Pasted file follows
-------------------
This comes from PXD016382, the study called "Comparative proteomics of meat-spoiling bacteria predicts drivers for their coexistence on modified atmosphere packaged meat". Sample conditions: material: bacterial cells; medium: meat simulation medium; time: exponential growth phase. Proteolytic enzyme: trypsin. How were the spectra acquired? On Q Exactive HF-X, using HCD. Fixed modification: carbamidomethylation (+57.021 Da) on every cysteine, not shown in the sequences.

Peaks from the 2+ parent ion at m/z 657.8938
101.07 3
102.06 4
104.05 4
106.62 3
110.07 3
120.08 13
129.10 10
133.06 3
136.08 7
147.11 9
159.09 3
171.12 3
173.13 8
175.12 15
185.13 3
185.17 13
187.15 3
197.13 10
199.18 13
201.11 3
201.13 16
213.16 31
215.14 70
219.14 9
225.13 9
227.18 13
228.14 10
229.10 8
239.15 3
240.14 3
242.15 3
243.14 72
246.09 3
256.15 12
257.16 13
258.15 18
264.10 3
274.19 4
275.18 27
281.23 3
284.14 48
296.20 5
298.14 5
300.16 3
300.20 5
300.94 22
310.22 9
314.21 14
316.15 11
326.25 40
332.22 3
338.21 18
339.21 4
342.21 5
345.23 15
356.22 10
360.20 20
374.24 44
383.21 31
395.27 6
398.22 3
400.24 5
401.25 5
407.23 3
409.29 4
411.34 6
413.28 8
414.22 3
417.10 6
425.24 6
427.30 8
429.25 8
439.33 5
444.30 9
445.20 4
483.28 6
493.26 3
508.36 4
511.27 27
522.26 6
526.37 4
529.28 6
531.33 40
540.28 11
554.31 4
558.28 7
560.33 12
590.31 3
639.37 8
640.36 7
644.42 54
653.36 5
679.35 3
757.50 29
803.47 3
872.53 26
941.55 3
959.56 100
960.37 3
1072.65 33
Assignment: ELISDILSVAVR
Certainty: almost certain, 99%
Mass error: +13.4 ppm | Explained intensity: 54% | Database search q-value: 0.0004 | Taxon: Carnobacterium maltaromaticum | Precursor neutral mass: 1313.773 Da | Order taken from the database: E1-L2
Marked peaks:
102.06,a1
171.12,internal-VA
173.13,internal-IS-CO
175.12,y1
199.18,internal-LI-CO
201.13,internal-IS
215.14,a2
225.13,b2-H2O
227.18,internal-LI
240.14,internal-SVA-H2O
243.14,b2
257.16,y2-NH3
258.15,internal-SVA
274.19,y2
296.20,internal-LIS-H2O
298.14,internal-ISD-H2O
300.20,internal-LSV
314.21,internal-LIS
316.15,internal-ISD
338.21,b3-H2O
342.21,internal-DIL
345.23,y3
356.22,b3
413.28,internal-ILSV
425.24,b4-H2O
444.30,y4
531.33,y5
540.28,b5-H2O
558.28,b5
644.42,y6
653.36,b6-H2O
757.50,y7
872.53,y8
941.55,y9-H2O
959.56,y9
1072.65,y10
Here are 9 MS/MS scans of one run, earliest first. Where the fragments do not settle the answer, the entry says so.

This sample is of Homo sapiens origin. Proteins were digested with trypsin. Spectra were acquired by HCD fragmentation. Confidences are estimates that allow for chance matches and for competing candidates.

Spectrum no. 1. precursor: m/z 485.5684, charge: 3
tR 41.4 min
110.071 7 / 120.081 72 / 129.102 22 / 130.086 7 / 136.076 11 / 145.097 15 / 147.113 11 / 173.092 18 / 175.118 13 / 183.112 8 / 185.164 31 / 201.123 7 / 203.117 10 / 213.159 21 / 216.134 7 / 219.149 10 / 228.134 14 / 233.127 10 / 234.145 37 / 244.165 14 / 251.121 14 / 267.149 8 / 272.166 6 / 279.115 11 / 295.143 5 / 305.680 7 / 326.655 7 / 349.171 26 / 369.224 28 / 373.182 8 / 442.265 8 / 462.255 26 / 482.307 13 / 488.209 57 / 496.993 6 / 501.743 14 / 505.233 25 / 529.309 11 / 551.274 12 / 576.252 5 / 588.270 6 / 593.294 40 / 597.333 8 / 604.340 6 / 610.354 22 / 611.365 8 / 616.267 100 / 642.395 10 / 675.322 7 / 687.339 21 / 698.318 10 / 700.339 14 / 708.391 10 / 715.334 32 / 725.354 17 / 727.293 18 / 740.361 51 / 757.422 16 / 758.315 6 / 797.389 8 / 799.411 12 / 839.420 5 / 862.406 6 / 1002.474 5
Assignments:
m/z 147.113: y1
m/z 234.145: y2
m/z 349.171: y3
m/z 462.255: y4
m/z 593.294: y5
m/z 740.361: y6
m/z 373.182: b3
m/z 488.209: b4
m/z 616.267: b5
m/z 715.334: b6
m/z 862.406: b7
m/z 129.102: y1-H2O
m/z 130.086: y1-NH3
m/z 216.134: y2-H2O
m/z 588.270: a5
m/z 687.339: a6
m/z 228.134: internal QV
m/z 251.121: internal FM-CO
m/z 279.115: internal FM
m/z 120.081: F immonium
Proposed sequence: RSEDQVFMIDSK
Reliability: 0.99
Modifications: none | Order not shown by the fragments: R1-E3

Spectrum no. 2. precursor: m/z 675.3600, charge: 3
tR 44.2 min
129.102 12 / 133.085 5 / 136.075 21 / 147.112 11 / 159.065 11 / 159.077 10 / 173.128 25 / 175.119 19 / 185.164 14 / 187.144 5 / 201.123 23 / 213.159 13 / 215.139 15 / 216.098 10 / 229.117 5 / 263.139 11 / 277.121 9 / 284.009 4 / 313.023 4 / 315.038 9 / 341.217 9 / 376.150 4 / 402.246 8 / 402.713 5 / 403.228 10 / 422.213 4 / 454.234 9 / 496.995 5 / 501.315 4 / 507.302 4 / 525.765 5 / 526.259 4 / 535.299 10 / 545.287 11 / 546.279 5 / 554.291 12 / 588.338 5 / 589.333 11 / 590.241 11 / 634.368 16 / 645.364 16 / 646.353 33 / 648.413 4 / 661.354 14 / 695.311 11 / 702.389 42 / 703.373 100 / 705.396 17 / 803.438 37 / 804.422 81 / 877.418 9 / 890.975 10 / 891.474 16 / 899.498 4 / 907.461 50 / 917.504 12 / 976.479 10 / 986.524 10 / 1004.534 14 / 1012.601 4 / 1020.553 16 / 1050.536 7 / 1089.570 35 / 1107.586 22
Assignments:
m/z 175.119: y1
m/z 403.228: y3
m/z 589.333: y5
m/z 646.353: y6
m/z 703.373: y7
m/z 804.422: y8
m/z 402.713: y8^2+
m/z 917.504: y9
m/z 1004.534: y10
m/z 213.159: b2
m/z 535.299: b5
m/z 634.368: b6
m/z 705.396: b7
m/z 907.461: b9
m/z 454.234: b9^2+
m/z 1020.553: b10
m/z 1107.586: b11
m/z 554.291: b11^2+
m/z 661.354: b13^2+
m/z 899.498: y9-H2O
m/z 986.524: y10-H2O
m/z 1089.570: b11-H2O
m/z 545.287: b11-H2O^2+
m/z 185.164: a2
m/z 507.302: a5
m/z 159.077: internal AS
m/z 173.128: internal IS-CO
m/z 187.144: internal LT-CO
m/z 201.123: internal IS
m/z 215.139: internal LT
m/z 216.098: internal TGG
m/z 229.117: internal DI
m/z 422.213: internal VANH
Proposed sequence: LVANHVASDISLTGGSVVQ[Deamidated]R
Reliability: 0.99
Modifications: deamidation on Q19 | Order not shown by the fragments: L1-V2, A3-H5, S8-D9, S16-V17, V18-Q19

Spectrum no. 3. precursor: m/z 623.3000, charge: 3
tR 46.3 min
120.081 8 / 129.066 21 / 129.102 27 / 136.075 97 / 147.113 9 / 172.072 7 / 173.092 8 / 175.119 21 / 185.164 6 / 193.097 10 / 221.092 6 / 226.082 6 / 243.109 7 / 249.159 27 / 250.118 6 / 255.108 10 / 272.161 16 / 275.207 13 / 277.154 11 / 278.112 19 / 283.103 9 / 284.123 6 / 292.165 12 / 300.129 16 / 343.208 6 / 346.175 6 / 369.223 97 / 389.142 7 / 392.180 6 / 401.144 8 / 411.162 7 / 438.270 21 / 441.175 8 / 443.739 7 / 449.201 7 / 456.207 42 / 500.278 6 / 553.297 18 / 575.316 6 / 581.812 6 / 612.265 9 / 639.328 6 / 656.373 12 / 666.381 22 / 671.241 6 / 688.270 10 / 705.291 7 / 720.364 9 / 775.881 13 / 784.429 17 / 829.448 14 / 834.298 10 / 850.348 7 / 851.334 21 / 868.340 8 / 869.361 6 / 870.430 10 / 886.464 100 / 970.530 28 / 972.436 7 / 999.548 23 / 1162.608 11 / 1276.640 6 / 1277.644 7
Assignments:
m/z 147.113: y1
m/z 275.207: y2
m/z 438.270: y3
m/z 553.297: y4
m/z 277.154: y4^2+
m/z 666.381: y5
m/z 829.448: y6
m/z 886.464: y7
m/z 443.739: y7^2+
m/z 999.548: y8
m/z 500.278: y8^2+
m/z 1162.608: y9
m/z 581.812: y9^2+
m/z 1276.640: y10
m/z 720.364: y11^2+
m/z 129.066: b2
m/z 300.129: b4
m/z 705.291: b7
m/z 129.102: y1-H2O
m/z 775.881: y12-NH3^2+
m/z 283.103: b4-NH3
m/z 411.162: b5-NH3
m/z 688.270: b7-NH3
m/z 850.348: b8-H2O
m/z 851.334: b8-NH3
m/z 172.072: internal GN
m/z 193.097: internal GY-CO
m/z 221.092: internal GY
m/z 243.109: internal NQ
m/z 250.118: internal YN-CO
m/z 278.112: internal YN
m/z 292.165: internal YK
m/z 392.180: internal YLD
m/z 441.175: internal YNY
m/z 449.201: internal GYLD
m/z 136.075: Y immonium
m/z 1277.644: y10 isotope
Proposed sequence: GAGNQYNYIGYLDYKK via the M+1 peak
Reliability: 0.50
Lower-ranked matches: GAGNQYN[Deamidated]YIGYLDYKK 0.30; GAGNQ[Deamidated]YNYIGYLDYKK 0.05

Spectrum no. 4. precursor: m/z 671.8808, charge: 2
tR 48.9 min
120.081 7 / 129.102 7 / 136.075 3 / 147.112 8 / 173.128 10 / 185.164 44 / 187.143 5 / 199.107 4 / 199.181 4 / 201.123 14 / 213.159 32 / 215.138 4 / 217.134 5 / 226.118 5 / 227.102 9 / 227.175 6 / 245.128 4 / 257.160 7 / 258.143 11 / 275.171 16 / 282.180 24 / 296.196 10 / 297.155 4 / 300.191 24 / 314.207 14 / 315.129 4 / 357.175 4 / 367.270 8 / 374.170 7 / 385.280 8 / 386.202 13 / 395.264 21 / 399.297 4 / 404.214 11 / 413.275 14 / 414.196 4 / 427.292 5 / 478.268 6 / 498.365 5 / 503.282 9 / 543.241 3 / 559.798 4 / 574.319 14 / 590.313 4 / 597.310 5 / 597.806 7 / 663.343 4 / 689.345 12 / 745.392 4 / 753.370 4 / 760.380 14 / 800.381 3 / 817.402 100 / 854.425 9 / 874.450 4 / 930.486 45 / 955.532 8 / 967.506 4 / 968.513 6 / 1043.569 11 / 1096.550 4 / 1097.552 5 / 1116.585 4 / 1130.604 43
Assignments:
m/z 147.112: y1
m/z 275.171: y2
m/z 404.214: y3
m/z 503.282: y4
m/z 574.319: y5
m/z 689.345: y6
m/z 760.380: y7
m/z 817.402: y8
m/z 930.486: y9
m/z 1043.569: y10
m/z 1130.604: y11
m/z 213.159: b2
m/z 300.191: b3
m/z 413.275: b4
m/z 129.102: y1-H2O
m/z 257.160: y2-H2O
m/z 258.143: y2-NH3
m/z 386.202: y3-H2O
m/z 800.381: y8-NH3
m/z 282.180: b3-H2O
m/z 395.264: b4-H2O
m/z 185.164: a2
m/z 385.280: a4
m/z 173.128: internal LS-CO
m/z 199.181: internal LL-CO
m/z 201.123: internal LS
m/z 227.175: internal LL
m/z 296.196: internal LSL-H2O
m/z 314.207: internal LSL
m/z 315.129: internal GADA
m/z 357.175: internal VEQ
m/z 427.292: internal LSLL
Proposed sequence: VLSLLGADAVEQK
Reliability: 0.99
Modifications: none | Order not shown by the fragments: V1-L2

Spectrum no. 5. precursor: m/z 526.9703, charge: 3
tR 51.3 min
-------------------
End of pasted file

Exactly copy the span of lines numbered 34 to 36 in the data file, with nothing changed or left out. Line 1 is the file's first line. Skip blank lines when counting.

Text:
243.14 72
246.09 3
256.15 12